The operation to save him took more than seven hours, after which Mill Reef’s calm temperament and indomitable spirit took over. It was not long before he was able to hobble along with his leg encased in plaster, until finally he could leave Kingsclere for his new career as a stallion where he went on to sire two Derby winners of his own – Shirley Heights (1978) and Reference Point (1987).

Mill Reef still has a race named in his honour at Newbury, where he kicked off his three-year-old campaign with a four-length success in the Greenham Stakes.

The Group Two Mill Reef Stakes over six furlongs, held every September, also had an auspicious beginning under its new name when its first winner in 1972, Mon Fils, went on to win the 2000 Guineas.

High Definition set to miss Epsom and run in Irish Derby

High Definition is set to sidestep the Cazoo Derby at Epsom on Saturday and instead run in the Irish equivalent at the Curragh on June 26.

The Galileo colt spent the winter months as ante-post favourite for the premier Classic after coming from the clouds to win the Beresford Stakes in September.

However, his preparation this spring has not been entirely straightforward, with unsatisfactory blood test results ruling him out of his intended comeback run in the Lingfield Derby Trial.

Aidan O'Brien with High Definition and jockey Seamie Heffernan
Aidan O’Brien with High Definition and jockey Seamie Heffernan (PA)

Instead, High Definition returned five days later in the Dante Stakes at York – and while he was not disgraced in finishing third on the Knavesmire, O’Brien has revealed he is set to be saved for the Dubai Duty Free Irish Derby later in the month.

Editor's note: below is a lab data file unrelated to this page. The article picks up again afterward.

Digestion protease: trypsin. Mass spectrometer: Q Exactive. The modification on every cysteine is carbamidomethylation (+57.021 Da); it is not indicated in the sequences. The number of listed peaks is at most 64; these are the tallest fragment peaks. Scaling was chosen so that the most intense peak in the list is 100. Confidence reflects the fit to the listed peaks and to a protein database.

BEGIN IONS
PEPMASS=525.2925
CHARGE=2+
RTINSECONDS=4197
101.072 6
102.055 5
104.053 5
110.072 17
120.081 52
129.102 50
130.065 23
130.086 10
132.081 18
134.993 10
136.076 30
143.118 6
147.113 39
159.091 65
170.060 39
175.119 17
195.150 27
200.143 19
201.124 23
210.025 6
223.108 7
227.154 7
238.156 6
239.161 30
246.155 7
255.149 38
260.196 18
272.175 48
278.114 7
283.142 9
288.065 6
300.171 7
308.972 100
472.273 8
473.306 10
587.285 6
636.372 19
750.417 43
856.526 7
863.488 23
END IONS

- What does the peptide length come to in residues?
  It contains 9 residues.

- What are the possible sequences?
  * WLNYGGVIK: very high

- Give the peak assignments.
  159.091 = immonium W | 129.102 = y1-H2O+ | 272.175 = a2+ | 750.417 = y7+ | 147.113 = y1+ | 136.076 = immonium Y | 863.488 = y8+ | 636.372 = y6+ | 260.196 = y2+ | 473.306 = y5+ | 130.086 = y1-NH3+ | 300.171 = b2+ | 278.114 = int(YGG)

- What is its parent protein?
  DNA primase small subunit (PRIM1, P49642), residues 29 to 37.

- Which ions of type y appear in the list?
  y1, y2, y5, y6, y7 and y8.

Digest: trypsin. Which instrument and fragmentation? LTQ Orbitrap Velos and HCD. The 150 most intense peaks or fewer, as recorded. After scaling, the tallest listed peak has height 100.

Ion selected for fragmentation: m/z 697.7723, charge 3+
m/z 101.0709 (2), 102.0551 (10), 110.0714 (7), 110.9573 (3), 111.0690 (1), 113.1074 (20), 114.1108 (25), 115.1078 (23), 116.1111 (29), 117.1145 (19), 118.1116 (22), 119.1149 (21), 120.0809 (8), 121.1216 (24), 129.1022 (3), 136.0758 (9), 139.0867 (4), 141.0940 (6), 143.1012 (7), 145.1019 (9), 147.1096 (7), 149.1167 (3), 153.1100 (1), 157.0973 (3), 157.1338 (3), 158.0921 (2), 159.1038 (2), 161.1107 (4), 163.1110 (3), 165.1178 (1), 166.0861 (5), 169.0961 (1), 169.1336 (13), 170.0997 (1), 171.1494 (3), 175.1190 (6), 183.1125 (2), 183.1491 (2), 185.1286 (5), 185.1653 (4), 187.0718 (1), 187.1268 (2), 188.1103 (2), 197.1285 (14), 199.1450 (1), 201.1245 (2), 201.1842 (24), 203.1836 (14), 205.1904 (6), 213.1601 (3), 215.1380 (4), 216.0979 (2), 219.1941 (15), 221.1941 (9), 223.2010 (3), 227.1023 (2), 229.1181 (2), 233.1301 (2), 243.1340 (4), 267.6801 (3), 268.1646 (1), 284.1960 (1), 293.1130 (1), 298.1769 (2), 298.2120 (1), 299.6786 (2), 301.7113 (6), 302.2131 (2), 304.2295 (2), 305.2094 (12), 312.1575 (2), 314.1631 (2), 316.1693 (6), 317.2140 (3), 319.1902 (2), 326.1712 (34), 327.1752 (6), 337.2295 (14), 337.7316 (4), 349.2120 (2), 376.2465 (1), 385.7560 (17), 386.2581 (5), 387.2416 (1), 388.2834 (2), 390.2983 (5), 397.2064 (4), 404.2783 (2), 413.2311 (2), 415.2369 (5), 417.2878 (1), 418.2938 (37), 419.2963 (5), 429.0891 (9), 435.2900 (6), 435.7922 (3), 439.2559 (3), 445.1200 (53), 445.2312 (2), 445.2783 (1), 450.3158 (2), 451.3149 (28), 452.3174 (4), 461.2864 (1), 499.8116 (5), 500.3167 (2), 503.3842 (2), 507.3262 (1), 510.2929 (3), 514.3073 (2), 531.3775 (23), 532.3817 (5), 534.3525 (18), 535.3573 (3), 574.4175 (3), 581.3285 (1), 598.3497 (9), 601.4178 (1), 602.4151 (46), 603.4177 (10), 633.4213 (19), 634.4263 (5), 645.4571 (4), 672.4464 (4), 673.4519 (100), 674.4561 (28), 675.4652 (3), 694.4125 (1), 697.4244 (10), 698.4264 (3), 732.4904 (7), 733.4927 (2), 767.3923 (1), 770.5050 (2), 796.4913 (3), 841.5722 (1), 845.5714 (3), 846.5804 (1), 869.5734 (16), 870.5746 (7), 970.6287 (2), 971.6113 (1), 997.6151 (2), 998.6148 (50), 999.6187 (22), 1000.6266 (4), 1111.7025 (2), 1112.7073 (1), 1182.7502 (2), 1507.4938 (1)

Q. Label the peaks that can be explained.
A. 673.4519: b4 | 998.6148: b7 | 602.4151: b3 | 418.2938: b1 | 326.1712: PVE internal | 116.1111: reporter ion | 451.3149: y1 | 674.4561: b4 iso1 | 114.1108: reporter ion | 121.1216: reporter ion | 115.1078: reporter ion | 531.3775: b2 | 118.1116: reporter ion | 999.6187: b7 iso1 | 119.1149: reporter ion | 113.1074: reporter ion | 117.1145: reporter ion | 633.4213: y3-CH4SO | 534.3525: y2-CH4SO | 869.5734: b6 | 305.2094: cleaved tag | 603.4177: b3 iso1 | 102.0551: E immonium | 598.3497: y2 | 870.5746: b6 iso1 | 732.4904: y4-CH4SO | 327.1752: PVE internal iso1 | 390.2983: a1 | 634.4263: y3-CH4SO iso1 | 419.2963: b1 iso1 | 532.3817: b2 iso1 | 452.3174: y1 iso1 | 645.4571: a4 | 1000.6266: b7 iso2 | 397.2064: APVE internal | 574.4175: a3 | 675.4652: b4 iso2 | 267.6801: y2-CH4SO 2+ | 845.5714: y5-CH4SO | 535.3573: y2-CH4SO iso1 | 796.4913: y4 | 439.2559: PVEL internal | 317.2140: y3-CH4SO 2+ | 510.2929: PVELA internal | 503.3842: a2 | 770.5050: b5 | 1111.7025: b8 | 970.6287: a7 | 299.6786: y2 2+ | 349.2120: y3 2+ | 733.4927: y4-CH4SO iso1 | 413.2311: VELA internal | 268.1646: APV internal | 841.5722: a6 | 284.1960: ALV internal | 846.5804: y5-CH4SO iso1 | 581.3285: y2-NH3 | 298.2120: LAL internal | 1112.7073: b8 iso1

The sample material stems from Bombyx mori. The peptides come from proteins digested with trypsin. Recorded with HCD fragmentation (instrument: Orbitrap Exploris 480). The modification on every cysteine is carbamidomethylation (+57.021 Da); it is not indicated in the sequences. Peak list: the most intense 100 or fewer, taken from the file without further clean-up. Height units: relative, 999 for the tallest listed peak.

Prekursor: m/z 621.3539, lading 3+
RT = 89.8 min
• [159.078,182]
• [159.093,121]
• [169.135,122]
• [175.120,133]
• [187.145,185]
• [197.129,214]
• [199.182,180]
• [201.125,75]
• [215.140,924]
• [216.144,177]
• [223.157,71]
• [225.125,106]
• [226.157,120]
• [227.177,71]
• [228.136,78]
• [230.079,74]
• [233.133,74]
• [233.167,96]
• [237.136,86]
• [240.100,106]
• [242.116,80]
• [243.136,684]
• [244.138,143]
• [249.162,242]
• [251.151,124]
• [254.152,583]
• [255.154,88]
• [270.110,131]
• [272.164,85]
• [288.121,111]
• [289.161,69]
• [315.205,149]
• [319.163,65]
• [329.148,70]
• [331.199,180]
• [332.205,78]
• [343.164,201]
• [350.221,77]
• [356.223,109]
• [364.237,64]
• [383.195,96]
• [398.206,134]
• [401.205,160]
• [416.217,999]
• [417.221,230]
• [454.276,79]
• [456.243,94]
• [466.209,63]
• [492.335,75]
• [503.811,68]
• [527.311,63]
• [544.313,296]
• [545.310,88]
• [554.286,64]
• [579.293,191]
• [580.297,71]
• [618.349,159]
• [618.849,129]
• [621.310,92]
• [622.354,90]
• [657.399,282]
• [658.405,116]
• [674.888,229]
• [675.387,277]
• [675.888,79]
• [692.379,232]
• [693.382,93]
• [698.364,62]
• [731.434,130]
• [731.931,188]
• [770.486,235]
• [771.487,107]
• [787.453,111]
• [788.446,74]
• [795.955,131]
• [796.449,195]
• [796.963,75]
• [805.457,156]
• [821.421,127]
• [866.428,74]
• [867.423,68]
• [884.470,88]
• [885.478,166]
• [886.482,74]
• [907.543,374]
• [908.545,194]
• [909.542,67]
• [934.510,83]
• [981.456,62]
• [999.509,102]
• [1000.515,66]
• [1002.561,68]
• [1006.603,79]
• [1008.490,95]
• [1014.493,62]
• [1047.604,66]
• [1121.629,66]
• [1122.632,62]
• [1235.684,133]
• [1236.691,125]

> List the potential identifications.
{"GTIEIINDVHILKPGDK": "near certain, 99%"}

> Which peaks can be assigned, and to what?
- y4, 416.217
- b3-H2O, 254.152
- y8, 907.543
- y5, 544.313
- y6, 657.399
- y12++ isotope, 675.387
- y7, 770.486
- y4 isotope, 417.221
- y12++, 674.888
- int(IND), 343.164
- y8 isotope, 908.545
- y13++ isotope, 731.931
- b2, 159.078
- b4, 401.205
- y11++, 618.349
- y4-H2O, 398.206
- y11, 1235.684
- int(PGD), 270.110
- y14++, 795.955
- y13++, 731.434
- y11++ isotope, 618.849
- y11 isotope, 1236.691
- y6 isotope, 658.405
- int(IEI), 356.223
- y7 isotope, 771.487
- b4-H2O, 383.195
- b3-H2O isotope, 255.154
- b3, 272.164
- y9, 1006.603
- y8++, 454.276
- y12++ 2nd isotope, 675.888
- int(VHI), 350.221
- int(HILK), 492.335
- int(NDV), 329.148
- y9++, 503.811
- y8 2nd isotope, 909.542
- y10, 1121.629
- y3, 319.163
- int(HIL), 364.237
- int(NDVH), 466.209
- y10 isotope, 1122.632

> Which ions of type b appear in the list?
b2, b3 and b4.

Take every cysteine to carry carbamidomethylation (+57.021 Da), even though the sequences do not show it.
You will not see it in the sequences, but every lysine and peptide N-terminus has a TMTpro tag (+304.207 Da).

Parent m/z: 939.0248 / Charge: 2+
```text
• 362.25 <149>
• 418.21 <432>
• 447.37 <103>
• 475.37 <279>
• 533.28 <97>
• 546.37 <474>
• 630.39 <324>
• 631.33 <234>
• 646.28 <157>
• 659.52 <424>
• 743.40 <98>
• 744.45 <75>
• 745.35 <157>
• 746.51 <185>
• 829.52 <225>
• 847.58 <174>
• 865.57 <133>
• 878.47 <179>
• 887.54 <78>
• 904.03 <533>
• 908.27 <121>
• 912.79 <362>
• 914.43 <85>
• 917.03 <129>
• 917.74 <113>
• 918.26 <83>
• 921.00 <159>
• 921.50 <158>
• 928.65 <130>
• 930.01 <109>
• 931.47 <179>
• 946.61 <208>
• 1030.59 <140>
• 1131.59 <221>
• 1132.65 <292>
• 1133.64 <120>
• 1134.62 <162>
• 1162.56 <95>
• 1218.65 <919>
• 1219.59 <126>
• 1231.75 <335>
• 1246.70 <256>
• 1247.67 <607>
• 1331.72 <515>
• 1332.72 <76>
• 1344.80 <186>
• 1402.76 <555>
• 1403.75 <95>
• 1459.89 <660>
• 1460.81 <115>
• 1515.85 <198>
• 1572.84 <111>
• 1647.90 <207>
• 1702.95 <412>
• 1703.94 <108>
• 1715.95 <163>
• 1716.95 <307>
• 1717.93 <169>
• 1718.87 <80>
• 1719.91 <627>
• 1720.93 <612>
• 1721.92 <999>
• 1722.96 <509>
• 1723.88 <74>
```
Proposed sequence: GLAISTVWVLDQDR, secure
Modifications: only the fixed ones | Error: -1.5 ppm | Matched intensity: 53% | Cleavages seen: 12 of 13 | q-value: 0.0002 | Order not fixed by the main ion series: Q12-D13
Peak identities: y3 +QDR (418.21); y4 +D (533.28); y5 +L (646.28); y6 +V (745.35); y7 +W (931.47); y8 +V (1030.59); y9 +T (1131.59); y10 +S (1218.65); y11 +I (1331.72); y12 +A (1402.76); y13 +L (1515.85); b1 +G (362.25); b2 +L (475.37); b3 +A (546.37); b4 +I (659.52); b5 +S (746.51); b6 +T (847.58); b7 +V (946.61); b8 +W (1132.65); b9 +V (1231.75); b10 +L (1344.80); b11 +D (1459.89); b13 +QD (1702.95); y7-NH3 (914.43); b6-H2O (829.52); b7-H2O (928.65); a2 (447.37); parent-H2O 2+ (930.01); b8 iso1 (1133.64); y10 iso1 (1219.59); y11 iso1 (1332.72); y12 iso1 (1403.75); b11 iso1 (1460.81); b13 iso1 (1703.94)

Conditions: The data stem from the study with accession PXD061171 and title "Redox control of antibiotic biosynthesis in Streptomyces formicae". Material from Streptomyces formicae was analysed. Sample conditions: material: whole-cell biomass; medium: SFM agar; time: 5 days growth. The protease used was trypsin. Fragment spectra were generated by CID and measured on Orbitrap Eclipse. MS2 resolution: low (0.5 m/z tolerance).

The Ballydoyle handler still houses the hot favourite for this weekend’s feature in Bolshoi Ballet.

Speaking after saddling Point Lonsdale to win the opening race at the Curragh on Wednesday, O’Brien said: “It looks like Bolshoi Ballet will run at Epsom and High Definition will wait for the Curragh.”

He went on: “Nothing is written in stone until ten o’clock in the morning (final declarations), but it looks like the two horses are going to be split.

“It looks like Bolshoi Ballet is going to Epsom and it looks like High Definition is coming straight here (Curragh). Bolshoi would be our only runner at Epsom – that’s what the lads are thinking to give the two of them a chance at a Derby.

Bolshoi Ballet is set to be Aidan O'Brien's sole representative in the Derby
Bolshoi Ballet is set to be Aidan O’Brien’s sole representative in the Derby (Brian Lawless/PA)

“St Mark’s Basilica and Van Gogh are going to France (Prix du Jockey Club, on Sunday). Kyprios is going to Ascot for the Queen’s Vase and Sir Lamorak might go for the King Edward.

“We were lucky to get the run into High Definition at York and we think he’s a very good horse. A little more time won’t do him any harm.

“It was just to give the two of them a chance until they have to meet. The Curragh Derby is a very important race, as the Epsom Derby is also.

“I’m very happy with both horses. If we didn’t get the run into High Definition then there was no decision to make as if he didn’t run in York then he definitely wouldn’t go to Epsom.”

John Leeper is now set to be ridden by Frankie Dettori
John Leeper is now set to be ridden by Frankie Dettori (Adam Davy/PA)

Frankie Dettori has teamed up with O’Brien on a number of occasions of late, steering Mother Earth to victory in the 1000 Guineas at Newmarket last month.

The Italian had been due to partner an O’Brien-trained runner at Epsom, but he will now ride the Ed Dunlop-trained John Leeper in the Classic.